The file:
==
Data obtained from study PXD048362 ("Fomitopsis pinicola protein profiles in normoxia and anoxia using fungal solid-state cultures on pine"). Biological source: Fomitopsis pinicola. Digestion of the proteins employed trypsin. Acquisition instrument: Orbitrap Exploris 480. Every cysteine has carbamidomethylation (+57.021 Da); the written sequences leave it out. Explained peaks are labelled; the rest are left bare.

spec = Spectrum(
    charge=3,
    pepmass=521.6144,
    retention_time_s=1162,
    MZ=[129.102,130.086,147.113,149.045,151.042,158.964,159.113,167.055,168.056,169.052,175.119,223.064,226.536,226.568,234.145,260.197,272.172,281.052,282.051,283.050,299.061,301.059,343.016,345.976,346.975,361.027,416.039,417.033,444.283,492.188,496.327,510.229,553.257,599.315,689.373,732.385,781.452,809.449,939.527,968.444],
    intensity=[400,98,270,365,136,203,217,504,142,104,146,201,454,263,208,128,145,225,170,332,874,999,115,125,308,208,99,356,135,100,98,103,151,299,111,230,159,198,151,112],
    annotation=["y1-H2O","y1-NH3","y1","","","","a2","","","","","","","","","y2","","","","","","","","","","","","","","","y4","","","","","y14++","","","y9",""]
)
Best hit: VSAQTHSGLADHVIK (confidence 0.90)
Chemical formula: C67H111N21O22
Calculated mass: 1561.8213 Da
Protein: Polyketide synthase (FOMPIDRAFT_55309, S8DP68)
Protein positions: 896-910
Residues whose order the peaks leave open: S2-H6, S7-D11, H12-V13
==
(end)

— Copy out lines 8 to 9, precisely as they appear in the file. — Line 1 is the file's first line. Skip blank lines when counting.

    annotation=["y1-H2O","y1-NH3","y1","","","","a2","","","","","","","","","y2","","","","","","","","","","","","","","","y4","","","","","y14++","","","y9",""]
)